By Daniel Randall (NUS National Executive, personal capacity)
In my last column I wrote about the need for students to unite with workers on their campuses to fight back against attacks they both face. But student-worker unity cannot stop here. It must extend beyond the boundaries of our campuses and into wider struggles in society.
After some procrastination (including one National Executive meeting that lasted six hours but failed to discuss a single motion), the NUS finally — at the beginning of October and two months into the dispute — came out in support of the Gate Gourmet workers.
When I visited their permanent picket recently, I was able to tell them that the National Union of Students was now officially behind them.
When it came down to it, the Executive was unanimously in favour of supporting the workers’ campaign. But outside the Executive there had been some debate amongst student unionists as to exactly why the NUS should bother taking a position on such matters at all, and what exactly the dispute of a bunch of catering workers in West London had to do with university and college students in the UK.
Actually, the NUS has a long tradition of actively supporting labour movement struggles. This tradition has been somewhat dormant of late, given that the current leadership’s preferred method of relating to the workers’ movement is through meetings and dinners with trade union bigwigs at TUC Congress rather than by getting down on picket lines. Hopefully NUS’s statement of support for the Gate Gourmet workers will go some way to reviving that tradition.
But NUS and student support for this dispute should not simply about upholding tradition. It’s about building a student movement that doesn’t see students as isolated from what’s happening in the society around them.
The Gate Gourmet dispute represents a fight against the Government’s drive towards casualisation and deregulation. Those policies (carried out by capitalist leaders throughout western Europe) mean low-paid jobs in the retail sector or part-time agency work are often the only job opportunities available to young people — including NUS’s members. People who must balance work with their studies.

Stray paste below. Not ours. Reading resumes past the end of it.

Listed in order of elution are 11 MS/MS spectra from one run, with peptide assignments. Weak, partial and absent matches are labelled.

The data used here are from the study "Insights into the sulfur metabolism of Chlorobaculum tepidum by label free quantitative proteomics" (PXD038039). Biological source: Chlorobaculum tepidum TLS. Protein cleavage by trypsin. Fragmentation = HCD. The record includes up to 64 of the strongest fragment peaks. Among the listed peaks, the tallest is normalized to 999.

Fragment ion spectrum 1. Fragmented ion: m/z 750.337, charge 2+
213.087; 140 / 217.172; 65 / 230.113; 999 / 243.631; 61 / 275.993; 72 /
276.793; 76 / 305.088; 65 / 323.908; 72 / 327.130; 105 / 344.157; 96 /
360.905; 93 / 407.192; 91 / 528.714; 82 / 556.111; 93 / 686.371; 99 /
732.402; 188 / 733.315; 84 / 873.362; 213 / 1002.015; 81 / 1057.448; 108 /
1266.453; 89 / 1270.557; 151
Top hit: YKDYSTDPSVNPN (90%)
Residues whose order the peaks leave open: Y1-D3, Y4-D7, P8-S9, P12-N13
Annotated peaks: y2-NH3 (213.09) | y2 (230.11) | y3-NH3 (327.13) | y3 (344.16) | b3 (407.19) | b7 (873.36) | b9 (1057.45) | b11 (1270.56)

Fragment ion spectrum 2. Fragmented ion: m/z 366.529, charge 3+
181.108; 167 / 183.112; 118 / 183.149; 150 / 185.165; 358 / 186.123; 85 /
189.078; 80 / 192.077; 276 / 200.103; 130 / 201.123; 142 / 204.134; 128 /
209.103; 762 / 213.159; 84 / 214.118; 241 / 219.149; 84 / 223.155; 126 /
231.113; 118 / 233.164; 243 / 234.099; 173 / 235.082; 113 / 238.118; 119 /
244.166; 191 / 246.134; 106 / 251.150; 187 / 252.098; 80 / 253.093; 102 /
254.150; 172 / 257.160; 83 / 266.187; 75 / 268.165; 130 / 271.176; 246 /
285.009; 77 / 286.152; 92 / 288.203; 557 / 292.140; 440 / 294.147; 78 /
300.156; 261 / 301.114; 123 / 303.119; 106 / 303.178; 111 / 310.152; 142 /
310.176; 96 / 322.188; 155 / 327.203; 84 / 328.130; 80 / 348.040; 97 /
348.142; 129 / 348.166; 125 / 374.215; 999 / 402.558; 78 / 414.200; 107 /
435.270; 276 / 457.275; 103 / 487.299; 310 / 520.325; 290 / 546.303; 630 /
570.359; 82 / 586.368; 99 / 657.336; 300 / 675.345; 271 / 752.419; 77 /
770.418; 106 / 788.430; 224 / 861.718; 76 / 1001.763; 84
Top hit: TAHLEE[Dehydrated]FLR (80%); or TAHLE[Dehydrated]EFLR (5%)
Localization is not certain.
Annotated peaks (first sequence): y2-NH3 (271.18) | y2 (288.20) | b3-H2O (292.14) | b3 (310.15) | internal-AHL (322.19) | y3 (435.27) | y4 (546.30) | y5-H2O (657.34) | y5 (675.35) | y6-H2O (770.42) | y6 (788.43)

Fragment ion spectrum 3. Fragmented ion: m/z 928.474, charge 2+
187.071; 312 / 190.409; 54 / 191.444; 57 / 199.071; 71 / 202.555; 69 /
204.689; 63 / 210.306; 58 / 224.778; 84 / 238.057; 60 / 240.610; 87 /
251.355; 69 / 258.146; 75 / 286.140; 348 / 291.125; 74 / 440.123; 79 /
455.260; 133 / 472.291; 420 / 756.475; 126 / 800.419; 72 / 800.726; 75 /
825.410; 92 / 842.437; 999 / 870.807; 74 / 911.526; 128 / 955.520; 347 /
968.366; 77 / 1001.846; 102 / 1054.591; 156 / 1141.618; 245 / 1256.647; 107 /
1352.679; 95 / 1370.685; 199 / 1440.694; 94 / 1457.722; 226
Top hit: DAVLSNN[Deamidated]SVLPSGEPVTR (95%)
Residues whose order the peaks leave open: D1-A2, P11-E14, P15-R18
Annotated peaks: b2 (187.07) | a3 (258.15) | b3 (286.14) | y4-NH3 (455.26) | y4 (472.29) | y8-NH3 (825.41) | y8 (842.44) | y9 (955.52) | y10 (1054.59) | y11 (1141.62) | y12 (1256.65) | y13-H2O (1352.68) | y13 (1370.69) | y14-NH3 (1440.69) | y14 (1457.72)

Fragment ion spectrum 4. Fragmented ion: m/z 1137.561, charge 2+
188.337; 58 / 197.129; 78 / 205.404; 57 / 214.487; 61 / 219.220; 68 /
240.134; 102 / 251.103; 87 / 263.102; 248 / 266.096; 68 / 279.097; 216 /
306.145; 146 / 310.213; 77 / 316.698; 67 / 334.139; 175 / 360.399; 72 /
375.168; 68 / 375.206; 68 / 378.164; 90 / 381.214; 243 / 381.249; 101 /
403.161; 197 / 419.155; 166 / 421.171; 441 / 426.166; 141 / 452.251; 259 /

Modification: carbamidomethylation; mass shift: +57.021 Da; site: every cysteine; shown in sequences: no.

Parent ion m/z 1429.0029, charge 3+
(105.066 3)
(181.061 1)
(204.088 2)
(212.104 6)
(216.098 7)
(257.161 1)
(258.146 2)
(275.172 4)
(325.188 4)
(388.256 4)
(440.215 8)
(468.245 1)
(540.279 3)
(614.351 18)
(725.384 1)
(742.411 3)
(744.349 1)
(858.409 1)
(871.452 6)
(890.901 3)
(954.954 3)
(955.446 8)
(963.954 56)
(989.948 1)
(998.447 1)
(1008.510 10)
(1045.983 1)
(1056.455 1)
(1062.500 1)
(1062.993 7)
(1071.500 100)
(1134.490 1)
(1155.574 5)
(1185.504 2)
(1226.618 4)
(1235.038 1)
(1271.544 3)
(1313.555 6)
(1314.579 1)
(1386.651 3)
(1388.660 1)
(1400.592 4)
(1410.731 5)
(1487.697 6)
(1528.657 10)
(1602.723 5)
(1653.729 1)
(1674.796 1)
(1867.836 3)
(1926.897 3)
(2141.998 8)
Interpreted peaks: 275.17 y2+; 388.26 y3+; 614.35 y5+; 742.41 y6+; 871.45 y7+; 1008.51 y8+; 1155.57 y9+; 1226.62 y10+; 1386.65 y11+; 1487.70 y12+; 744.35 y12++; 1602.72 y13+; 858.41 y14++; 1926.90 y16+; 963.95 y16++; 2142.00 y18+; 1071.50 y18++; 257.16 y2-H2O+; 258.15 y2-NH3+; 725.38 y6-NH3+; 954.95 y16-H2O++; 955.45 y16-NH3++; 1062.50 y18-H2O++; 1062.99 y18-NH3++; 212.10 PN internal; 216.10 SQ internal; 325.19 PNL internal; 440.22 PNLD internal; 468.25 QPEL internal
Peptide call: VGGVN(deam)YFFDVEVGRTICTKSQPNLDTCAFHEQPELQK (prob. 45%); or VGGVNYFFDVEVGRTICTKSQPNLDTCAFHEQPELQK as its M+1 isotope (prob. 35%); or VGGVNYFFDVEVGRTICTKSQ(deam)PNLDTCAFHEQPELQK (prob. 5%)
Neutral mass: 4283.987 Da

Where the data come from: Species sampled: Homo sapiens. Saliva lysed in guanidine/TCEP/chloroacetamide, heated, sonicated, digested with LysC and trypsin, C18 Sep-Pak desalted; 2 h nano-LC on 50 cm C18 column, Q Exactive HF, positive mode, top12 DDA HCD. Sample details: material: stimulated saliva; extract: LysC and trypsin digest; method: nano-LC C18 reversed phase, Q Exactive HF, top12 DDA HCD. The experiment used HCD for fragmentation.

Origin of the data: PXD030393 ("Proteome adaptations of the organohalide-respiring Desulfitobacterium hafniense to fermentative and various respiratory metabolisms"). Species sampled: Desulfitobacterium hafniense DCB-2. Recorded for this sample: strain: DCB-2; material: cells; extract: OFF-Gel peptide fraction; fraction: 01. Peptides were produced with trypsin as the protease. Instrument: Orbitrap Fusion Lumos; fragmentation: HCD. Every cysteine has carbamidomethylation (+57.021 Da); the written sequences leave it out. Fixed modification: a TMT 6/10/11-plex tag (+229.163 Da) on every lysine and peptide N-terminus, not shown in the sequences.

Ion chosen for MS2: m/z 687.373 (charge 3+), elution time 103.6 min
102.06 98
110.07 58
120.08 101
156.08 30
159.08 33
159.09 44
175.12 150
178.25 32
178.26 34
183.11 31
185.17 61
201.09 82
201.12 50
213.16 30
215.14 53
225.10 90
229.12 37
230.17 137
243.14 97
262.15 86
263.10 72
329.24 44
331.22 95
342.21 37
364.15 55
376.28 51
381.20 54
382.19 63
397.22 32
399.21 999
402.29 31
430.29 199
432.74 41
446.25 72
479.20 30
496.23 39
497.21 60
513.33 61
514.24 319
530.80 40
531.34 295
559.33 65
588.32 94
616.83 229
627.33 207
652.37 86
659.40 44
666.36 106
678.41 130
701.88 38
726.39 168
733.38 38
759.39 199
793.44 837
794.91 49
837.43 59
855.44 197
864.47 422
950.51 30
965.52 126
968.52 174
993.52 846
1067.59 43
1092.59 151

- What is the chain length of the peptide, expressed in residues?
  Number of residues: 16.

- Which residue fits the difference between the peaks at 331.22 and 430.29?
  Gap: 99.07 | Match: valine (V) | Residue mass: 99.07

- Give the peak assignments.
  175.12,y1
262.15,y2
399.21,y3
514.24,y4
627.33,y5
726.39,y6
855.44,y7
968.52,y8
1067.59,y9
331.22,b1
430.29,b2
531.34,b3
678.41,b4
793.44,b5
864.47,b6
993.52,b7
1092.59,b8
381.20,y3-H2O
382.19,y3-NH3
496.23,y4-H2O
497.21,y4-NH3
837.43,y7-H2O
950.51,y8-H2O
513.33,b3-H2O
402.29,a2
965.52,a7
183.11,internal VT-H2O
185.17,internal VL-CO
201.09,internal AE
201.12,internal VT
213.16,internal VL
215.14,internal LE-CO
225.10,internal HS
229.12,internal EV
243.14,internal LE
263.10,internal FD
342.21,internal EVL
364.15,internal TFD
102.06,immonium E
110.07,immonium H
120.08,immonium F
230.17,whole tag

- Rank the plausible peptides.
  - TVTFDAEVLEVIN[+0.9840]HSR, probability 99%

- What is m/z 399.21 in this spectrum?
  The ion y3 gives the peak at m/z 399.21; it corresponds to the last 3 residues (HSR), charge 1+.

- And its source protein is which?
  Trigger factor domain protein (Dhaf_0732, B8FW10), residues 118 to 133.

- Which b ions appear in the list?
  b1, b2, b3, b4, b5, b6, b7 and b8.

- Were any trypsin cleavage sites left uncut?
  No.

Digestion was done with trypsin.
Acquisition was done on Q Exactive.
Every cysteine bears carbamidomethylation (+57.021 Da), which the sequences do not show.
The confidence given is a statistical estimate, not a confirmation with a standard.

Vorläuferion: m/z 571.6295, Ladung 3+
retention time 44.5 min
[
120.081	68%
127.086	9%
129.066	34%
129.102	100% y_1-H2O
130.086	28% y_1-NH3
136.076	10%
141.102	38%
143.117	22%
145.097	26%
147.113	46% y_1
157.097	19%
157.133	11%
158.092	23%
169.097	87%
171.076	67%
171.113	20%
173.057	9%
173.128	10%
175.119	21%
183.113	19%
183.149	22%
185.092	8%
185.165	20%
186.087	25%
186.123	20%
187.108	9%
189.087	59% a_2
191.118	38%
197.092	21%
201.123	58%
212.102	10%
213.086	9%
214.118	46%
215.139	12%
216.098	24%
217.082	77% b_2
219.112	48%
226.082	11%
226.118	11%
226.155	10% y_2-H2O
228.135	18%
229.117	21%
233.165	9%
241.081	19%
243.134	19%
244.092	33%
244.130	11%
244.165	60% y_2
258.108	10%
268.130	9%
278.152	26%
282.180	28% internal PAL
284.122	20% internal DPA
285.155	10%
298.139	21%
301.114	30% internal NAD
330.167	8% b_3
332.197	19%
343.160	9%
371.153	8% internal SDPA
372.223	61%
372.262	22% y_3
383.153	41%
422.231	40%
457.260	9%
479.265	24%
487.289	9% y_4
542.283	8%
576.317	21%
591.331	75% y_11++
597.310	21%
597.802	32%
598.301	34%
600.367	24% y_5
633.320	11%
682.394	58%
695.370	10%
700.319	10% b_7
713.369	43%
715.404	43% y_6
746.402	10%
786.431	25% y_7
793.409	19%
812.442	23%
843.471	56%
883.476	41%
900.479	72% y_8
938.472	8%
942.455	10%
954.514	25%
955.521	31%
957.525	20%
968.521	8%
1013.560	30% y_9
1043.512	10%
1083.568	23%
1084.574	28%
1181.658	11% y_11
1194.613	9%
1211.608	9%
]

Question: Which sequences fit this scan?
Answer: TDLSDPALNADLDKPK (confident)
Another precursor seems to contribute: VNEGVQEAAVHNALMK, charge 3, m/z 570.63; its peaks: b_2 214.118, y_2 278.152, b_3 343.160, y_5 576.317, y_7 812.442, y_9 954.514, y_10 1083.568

The Gate Gourmet struggle is a challenge to the Tory anti-union laws maintained by Blair’s government. It is these same laws that prevent NUS members from effectively fighting for their rights at work.
When NUS supports the Gate Gourmet dispute, we are also supporting our own members’ struggles against casualisation, low-pay and poor conditions.
The crux of it is this: there is a common link between the struggle of catering workers at Heathrow and our struggles as students, both in the workplace and on campus. The system that sacked the Gate Gourmet workers and replaced them with casualised agency staff is the same system that forces NUS members into crappy jobs, and the same system that is slowly privatising our education and creating the need for us to take those jobs in the first place.
That system is capitalism, and when the NUS takes positions that highlight the way in which that system affects both our own members and others in the society around us, it’s an opportunity for socialists in the student movement to make the case for an alternative.
Being an activist in NUS is sometimes a depressing experience, and the grind-work of fighting the union’s own bureaucracy and trying to turn it into an activist organisation is a tiring experience. But events like the Gate Gourmet dispute are powerful reminders that our intervention into the organised student movement has another dimension: to make the case for a world in which students are not forced to take low-paid jobs to pay for their education, a world in which our rights at work are not restricted by draconian laws, and a world in which hundreds of workers cannot be arbitrarily sacked by megaphone in the canteen of their workplace.
The need to make the case for that world — and to explain the role that students have in fighting for it — is as pressing now as it ever has been. The tasks ahead of socialists intervening in the student movement are manifold and difficult, but winning an NUS that does not simply pay lip-service to disputes like Gate Gourmet’s but proudly proclaims “your struggle is our struggle” is unquestionably something worth fighting for.